Our synagogue is not and never has been for sale. The pending proposal (if in fact it moves forward) would help to preserve Anshe Meseritz and provide a much more comfortable, welcoming, and accessible space for our beloved congregants. We are acting along these lines to guarantee the securing and survival of this synagogue.

Those who instigate these activities are fueled by a romantic notion of preserving an old structure, one in desperate need of renovation. And without that renovation is likely to fall. Some are motivated by ignorance, others by greed.

Dozens of other beautiful similar (landmark-worthy) synagogues in much better or worse shape than this one on the Lower East Side have been sold and/or destroyed in the last 20 years. These sales were motivated by the greed of a few parties who benefited. In almost every case, the synagogue in question did not. This case is completely different. There is no sale pending, only air rights to build apartments that will provide needed income to sustain the synagogue and congregation going forward.

In a phone interview, Ms. Ackerman said the synagogue was in an advanced state of disrepair. The exterior steps are so steep as to be unusable during inclement weather, she said. Parts of the interior are crumbling. There are inadequate bathrooms, poor climate control and no kitchen, she added.

The hubbub has become personal — and divided the 40 or so members of the congregation.

“Anyone who is familiar with Rabbi Ackerman’s role in the synagogue for the last 40 years knows that despite no wages, he has been present seven days a week and has done everything within his power to make sure that the synagogue survives,” his daughter said in the statement. “He is devoted to the preservation of his temple and would never do anything to endanger the future of the synagogue.”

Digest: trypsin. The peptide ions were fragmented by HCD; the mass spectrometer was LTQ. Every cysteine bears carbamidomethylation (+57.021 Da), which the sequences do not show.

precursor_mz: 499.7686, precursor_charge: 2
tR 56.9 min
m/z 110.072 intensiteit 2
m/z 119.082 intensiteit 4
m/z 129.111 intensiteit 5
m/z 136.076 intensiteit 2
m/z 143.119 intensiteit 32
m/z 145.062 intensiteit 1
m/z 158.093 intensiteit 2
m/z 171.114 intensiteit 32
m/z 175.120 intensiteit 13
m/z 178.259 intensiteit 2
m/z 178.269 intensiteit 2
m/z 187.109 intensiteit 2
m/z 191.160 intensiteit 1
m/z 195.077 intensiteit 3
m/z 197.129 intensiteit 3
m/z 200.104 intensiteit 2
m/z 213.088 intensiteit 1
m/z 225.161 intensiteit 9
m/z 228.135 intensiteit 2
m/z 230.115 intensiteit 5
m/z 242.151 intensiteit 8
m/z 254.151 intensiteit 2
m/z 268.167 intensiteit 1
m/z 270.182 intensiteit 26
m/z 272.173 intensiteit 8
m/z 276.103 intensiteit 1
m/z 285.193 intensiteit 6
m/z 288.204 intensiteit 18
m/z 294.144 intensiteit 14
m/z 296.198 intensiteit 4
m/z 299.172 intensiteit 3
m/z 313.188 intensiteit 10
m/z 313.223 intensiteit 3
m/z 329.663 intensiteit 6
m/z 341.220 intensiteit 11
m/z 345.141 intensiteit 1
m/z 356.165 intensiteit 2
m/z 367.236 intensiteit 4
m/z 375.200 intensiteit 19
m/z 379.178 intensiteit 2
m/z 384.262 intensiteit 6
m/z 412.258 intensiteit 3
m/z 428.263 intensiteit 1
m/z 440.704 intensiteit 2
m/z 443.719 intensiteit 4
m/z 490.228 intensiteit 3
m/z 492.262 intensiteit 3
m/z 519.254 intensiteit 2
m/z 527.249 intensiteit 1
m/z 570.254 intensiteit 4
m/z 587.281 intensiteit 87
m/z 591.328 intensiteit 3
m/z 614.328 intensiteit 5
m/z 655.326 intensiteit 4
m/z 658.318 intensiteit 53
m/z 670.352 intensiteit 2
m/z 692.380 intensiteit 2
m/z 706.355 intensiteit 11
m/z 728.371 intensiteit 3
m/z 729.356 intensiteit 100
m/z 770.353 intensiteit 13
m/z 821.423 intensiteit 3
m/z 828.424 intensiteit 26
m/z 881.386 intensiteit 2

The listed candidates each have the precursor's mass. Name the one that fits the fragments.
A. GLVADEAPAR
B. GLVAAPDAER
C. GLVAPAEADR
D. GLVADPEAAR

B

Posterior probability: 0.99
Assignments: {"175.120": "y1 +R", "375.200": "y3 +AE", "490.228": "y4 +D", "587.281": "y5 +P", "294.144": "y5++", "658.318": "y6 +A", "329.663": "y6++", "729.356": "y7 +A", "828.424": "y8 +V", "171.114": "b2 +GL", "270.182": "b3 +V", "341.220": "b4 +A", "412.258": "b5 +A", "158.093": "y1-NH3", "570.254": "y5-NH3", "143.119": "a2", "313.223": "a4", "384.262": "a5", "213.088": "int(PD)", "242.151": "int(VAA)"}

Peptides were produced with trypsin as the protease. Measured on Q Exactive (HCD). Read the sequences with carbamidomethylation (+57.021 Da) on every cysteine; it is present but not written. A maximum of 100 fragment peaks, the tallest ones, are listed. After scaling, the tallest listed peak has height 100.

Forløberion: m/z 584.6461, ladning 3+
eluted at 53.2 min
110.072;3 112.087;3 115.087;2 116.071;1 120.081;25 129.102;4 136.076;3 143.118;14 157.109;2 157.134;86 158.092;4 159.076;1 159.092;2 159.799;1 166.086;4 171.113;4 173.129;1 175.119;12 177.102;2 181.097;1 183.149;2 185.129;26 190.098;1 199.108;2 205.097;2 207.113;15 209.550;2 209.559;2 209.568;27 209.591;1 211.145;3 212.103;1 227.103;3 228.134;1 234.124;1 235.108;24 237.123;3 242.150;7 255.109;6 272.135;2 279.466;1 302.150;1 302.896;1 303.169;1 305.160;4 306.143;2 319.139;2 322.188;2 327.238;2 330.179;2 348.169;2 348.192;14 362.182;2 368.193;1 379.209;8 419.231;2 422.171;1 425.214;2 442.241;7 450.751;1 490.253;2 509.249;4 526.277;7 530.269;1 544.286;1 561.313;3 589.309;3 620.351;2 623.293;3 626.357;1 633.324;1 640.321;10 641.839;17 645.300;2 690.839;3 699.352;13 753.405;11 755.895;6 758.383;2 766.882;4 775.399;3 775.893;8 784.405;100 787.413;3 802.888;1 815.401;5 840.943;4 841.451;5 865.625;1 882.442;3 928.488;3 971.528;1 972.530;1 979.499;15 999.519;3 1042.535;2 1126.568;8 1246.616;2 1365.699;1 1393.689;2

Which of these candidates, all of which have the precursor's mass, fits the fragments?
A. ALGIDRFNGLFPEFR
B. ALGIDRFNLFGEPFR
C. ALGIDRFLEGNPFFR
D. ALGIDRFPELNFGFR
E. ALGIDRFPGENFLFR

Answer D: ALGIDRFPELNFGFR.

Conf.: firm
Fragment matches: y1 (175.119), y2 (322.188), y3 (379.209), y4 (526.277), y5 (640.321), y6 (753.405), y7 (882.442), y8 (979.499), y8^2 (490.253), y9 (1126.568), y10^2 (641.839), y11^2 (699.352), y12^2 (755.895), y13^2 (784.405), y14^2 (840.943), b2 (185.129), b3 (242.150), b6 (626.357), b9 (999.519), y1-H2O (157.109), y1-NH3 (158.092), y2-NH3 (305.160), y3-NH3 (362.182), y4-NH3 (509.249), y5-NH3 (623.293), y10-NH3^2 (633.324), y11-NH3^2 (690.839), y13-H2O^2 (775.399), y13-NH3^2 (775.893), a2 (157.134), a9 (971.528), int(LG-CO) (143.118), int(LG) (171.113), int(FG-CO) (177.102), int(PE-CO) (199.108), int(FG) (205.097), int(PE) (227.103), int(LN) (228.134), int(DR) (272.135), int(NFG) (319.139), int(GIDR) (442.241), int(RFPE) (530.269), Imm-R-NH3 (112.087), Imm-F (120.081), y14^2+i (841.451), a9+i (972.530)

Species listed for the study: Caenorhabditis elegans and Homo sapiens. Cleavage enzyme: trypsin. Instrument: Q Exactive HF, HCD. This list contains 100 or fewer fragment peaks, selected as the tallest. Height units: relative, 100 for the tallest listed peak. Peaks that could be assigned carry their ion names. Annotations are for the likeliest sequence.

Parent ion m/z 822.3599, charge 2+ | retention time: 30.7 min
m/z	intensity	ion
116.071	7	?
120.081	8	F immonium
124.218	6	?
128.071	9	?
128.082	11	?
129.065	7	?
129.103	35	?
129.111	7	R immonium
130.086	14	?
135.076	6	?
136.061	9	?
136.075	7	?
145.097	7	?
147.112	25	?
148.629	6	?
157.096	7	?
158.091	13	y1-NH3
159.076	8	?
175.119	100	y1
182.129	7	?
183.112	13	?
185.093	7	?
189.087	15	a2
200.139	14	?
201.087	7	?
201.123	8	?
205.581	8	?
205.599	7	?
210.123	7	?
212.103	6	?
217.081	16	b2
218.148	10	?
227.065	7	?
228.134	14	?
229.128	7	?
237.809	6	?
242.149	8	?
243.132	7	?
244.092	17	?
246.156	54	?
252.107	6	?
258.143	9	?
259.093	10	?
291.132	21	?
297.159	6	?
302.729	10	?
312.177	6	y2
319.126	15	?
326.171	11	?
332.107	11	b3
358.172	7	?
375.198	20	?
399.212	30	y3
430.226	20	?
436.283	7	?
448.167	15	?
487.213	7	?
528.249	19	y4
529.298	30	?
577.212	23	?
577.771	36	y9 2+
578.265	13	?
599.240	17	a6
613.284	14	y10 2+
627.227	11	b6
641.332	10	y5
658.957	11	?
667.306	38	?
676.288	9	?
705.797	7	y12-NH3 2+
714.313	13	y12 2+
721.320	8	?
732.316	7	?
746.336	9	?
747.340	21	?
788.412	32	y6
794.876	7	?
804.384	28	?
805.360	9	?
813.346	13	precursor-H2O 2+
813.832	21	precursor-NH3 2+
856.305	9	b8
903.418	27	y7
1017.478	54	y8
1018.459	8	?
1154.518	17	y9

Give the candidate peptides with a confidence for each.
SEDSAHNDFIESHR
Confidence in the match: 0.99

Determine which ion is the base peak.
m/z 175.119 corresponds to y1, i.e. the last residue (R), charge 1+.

Several former or current members of the congregation have weighed in on the side of the preservationists, including Joel Kaplan, executive director of United Jewish Council of the East Side, and William E. Rapfogel, chief executive of the Metropolitan Council on Jewish Poverty.

Freda Fried, whose father was active in the synagogue for decades and whose mother was on its board, said the board’s vote in July was held on a Monday morning after the July 4 holiday weekend. “It provided little information about the sale in its mailing, so members could do any due diligence or even consider it important to give a proxy to anyone else,” she said. “If there was a real process and search for a development partner, little or no information was provided about any other choices.”

Gerard Wolfe, a retired art historian credited with “rediscovery” of the Eldridge Street Synagogue, called the Mezeritz synagogue “a jewel,” and added, in a statement, “Its demolition would be an irretrievable, unforgivable loss.”

Andrew S. Dolkart, a professor of historic preservation at Columbia who is not involved in the dispute, said the East Sixth Street building was an outstanding example of vernacular architecture and reflected the neo-Classical influence of the 1897 synagogue built by Congregation Shearith Israel, also known as the Spanish and Portuguese Synagogue.

“It wasn’t designed by a sophisticated architect,” Professor Dolkart said. “It wasn’t a pioneering building. It was an architect who was looking at what sophisticated designers were doing and then adapting it in an inexpensive and not so sophisticated manner, to create a kind of folk classicism, almost.”

In a phone interview, Professor Dolkart said he favored preserving the Lower East Side structure, because cities should preserve “architecture that not only reflects the lives and history of the rich, but also the incredibly history of common people in New York.”